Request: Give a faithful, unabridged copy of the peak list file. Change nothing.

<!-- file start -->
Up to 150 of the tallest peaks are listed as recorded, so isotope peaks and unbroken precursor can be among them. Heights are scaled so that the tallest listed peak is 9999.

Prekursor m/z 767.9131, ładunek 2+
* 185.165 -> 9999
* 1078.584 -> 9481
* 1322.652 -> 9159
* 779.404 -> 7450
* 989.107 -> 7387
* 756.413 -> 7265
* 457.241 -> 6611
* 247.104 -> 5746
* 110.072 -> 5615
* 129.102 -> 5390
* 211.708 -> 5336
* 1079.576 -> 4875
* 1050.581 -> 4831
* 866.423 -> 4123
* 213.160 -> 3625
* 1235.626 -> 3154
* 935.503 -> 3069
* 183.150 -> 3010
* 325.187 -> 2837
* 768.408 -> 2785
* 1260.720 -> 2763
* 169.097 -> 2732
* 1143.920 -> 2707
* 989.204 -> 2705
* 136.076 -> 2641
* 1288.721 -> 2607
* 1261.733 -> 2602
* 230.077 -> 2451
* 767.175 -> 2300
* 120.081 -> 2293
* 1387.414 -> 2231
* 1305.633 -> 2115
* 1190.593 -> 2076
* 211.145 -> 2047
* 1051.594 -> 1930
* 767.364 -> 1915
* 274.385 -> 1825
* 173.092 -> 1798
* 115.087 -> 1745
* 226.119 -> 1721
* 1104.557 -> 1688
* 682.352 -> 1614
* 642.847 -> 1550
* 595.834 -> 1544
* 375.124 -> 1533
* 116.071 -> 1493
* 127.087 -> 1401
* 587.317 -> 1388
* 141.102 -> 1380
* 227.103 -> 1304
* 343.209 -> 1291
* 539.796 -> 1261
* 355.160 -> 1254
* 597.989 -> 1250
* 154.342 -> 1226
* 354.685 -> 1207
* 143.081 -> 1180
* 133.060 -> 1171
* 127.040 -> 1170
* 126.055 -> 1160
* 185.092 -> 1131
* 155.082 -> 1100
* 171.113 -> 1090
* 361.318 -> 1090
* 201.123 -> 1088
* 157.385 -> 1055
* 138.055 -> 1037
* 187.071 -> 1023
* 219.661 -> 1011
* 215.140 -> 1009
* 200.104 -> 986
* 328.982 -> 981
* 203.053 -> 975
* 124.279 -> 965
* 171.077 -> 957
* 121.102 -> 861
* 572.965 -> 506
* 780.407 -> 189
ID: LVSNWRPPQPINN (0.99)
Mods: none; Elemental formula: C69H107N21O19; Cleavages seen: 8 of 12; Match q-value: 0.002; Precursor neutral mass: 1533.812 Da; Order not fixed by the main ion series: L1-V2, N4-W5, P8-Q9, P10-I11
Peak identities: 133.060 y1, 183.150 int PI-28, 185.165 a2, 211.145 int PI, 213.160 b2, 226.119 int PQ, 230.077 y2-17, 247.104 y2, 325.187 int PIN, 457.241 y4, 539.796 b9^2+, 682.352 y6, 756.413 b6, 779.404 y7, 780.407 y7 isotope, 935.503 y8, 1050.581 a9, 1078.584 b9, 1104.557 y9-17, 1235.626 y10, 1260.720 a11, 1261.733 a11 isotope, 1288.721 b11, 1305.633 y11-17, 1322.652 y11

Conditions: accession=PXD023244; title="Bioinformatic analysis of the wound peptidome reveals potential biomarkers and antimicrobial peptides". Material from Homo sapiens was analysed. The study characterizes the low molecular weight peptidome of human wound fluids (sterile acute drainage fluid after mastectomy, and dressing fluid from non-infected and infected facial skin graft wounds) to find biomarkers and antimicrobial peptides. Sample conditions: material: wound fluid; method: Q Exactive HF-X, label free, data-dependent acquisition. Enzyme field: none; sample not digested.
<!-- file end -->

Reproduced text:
Up to 150 of the tallest peaks are listed as recorded, so isotope peaks and unbroken precursor can be among them. Heights are scaled so that the tallest listed peak is 9999.

Prekursor m/z 767.9131, ładunek 2+
* 185.165 -> 9999
* 1078.584 -> 9481
* 1322.652 -> 9159
* 779.404 -> 7450
* 989.107 -> 7387
* 756.413 -> 7265
* 457.241 -> 6611
* 247.104 -> 5746
* 110.072 -> 5615
* 129.102 -> 5390
* 211.708 -> 5336
* 1079.576 -> 4875
* 1050.581 -> 4831
* 866.423 -> 4123
* 213.160 -> 3625
* 1235.626 -> 3154
* 935.503 -> 3069
* 183.150 -> 3010
* 325.187 -> 2837
* 768.408 -> 2785
* 1260.720 -> 2763
* 169.097 -> 2732
* 1143.920 -> 2707
* 989.204 -> 2705
* 136.076 -> 2641
* 1288.721 -> 2607
* 1261.733 -> 2602
* 230.077 -> 2451
* 767.175 -> 2300
* 120.081 -> 2293
* 1387.414 -> 2231
* 1305.633 -> 2115
* 1190.593 -> 2076
* 211.145 -> 2047
* 1051.594 -> 1930
* 767.364 -> 1915
* 274.385 -> 1825
* 173.092 -> 1798
* 115.087 -> 1745
* 226.119 -> 1721
* 1104.557 -> 1688
* 682.352 -> 1614
* 642.847 -> 1550
* 595.834 -> 1544
* 375.124 -> 1533
* 116.071 -> 1493
* 127.087 -> 1401
* 587.317 -> 1388
* 141.102 -> 1380
* 227.103 -> 1304
* 343.209 -> 1291
* 539.796 -> 1261
* 355.160 -> 1254
* 597.989 -> 1250
* 154.342 -> 1226
* 354.685 -> 1207
* 143.081 -> 1180
* 133.060 -> 1171
* 127.040 -> 1170
* 126.055 -> 1160
* 185.092 -> 1131
* 155.082 -> 1100
* 171.113 -> 1090
* 361.318 -> 1090
* 201.123 -> 1088
* 157.385 -> 1055
* 138.055 -> 1037
* 187.071 -> 1023
* 219.661 -> 1011
* 215.140 -> 1009
* 200.104 -> 986
* 328.982 -> 981
* 203.053 -> 975
* 124.279 -> 965
* 171.077 -> 957
* 121.102 -> 861
* 572.965 -> 506
* 780.407 -> 189
ID: LVSNWRPPQPINN (0.99)
Mods: none; Elemental formula: C69H107N21O19; Cleavages seen: 8 of 12; Match q-value: 0.002; Precursor neutral mass: 1533.812 Da; Order not fixed by the main ion series: L1-V2, N4-W5, P8-Q9, P10-I11
Peak identities: 133.060 y1, 183.150 int PI-28, 185.165 a2, 211.145 int PI, 213.160 b2, 226.119 int PQ, 230.077 y2-17, 247.104 y2, 325.187 int PIN, 457.241 y4, 539.796 b9^2+, 682.352 y6, 756.413 b6, 779.404 y7, 780.407 y7 isotope, 935.503 y8, 1050.581 a9, 1078.584 b9, 1104.557 y9-17, 1235.626 y10, 1260.720 a11, 1261.733 a11 isotope, 1288.721 b11, 1305.633 y11-17, 1322.652 y11

Conditions: accession=PXD023244; title="Bioinformatic analysis of the wound peptidome reveals potential biomarkers and antimicrobial peptides". Material from Homo sapiens was analysed. The study characterizes the low molecular weight peptidome of human wound fluids (sterile acute drainage fluid after mastectomy, and dressing fluid from non-infected and infected facial skin graft wounds) to find biomarkers and antimicrobial peptides. Sample conditions: material: wound fluid; method: Q Exactive HF-X, label free, data-dependent acquisition. Enzyme field: none; sample not digested.